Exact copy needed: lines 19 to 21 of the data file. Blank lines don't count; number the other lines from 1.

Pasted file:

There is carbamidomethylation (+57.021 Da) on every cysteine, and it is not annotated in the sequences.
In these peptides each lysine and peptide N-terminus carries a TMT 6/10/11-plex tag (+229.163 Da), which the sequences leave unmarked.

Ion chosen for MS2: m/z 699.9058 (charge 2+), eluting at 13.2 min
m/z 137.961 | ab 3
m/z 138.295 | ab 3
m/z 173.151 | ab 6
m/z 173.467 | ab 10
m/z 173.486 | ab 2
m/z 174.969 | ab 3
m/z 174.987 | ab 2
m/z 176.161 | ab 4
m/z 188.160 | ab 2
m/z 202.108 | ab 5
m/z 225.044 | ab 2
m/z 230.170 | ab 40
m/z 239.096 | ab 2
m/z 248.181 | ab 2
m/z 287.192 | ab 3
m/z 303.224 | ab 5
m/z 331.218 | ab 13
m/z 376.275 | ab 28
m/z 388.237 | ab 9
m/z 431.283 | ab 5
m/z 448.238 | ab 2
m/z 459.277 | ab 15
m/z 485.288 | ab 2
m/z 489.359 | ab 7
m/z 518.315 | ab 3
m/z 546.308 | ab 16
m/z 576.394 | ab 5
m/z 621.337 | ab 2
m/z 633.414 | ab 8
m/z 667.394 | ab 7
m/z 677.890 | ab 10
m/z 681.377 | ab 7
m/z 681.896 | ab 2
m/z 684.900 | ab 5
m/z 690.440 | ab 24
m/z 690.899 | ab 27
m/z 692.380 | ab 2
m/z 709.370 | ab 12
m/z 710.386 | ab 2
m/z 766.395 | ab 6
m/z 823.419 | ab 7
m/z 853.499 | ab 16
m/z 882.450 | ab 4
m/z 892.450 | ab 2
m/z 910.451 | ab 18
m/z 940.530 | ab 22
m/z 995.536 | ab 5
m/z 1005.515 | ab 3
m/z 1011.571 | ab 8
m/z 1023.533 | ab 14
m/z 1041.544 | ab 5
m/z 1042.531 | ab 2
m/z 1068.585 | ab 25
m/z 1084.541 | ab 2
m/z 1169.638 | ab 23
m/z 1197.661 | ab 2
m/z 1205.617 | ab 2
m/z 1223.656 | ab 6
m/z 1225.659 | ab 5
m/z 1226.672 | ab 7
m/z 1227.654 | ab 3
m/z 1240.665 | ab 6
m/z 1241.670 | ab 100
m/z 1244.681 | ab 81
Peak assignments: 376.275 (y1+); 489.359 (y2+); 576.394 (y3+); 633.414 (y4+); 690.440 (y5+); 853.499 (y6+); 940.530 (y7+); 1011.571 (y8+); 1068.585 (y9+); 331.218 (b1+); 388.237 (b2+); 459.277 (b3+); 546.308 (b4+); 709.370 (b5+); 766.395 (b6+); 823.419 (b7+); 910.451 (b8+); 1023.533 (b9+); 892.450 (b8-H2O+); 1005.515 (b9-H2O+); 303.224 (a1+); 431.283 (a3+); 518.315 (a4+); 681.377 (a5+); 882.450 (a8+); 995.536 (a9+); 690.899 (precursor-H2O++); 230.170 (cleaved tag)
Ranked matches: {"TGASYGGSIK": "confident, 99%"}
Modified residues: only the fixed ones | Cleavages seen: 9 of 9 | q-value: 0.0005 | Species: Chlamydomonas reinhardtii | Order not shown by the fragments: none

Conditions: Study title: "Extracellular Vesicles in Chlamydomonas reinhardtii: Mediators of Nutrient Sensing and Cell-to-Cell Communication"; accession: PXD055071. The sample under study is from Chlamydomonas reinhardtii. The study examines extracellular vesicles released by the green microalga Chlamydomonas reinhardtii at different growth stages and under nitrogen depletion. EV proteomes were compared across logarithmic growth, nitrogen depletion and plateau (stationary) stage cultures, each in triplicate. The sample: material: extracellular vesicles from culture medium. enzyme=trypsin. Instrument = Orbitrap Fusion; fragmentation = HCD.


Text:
m/z 303.224 | ab 5
m/z 331.218 | ab 13
m/z 376.275 | ab 28